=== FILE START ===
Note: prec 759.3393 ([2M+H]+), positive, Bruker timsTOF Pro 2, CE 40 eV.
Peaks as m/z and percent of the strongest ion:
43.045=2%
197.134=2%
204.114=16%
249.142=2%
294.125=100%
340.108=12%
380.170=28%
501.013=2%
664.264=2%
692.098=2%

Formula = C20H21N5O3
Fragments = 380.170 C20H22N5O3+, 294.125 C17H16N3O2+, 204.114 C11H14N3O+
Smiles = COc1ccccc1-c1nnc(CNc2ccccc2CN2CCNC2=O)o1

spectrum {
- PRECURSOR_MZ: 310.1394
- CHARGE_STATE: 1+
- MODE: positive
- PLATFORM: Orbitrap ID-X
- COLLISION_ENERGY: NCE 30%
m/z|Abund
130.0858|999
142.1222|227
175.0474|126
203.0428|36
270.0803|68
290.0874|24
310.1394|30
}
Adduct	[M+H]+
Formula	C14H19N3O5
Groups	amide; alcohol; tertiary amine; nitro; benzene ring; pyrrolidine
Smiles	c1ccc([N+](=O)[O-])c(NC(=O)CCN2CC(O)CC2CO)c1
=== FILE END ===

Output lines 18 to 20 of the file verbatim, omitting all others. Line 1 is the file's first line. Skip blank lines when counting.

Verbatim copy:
- CHARGE_STATE: 1+
- MODE: positive
- PLATFORM: Orbitrap ID-X